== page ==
'Bedroom Project' Unveiled At NAB
September 26, 2007 at 2:17 PM (PT)
Consultant FRED JACOBS presented the "Bedroom Project" study of how young adults use digital media in their everyday lives to an audience at the NAB RADIO SHOW in CHARLOTTE on WEDNESDAY.
The ethnographic survey by JACOBS MEDIA, in conjunction with ARBITRON, was conducted in the subjects' own homes, dorms, bedrooms and living spaces by peer interviewers in LOS ANGELES and COLUMBUS, OH. JACOBS described the results as "spectacular," crediting the youthful peer interviewers for putting the respondents at ease. JACOBS noted that the three values recurring most often in the interviews are "control, variety, and choice."
Broadcast radio was not a major part of respondents' use of media ... radio is generally not listened to in the home by young adults, and noted that radio's stronghold, the car, is being encroached upon by iPods.
Cells and Texting
The hour's worth of video interviews included substantial disdain by respondents for their parents' lack of technological savvy; respondents also showed great reliance on their cell phones ("without this phone, I wouldn't have a life") and great expectations for the future of the device, essentially predicting the features that later showed up on APPLE's iPhone.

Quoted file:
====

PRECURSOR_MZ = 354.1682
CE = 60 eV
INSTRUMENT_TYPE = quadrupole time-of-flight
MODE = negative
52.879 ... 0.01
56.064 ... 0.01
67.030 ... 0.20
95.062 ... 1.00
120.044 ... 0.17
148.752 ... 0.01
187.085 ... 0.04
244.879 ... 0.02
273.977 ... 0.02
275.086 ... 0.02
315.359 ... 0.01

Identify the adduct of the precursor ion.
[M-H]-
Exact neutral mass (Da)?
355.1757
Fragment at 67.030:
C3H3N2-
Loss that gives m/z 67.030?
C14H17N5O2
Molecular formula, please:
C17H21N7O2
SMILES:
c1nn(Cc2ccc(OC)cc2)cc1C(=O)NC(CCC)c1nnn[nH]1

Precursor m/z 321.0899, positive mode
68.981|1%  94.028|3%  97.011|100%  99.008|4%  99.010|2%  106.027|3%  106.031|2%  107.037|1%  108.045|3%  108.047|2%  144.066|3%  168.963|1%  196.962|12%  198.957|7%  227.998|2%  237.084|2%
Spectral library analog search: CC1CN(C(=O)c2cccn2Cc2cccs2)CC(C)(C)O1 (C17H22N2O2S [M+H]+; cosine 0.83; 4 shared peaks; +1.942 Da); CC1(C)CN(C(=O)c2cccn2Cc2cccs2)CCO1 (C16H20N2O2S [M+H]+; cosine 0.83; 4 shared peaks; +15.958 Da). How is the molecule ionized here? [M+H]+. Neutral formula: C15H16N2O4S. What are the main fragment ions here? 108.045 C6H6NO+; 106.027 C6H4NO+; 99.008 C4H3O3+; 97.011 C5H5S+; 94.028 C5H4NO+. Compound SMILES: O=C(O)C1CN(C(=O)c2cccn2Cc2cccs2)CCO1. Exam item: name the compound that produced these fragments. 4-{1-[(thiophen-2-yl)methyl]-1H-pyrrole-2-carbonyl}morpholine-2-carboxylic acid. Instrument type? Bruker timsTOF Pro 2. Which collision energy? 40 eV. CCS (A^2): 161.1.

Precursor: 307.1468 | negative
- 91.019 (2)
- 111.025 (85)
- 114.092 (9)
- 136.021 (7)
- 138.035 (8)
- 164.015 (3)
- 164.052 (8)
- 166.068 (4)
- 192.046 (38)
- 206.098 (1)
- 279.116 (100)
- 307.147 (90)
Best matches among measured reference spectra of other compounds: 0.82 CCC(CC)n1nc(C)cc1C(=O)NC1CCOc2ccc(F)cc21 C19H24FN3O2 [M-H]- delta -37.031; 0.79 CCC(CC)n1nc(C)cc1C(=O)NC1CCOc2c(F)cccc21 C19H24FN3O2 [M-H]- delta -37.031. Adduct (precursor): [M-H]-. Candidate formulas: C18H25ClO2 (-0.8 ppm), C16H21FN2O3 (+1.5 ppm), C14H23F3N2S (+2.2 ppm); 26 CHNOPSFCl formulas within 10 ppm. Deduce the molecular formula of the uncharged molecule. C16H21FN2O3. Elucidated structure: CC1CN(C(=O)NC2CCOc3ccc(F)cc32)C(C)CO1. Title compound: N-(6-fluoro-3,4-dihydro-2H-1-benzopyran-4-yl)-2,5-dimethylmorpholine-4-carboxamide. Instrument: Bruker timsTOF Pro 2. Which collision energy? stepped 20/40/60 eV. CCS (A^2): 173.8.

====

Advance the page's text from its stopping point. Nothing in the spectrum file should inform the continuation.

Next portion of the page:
The study also devoted an entire section to texting, which JACOBS said may be usurping instant messaging online and which he said raises another generational divide, since respondents said their parents don't know how to send text messages. iPods and other MP3 players were a ubiquitous presence in respondents' lives, with only two respondents not owning one (and embarrassed to admit it). Most showed little interest in podcasts, however.
Socializing And Gaming
Respondents said they use the Internet not only for social networking sites and YouTube, but for utilitarian purposes like banking and job searches. On the other hand, the subjects seemed uninterested in streaming audio, due, speculated JACOBS, to a lack of "control, variety and choice." He also noted that younger people use MySpace and Facebook in lieu of e-mail, which some characterize as "for old people." JACOBS noted that social networking sites are "eating up a lot" of young people's online time and are being used to manage existing friendships rather than to make new friends.
In the wake of the release of "HALO 3," JACOBS cited the game's instant success as an example of how important games are to young adults. JACOBS also noted that some respondents seemed wary of the peril of addiction to gaming while others deny a problem ("I can quit any time I want"). Television, among "old media," was cited by JACOBS as an example of a medium becoming a social networking tool, with respondents passionate about their favorite shows and retaining control using TIVO, DVDs, and online episodes to watch what they want, when they want it.
The respondents were aware of, and interested in, satellite radio, but few had pulled the trigger on purchasing it. But broadcast radio was not a major part of respondents' use of media; discussion of radio needed the extra push of interviews in subjects' cars, with respondents mildly interested but unenthusiastic about radio in general (except for some high-profile personalities, who had their fans in the group). JACOBS focused on how radio is generally not listened to in the home by young adults, and noted that radio's stronghold, the car, is being encroached upon by iPods.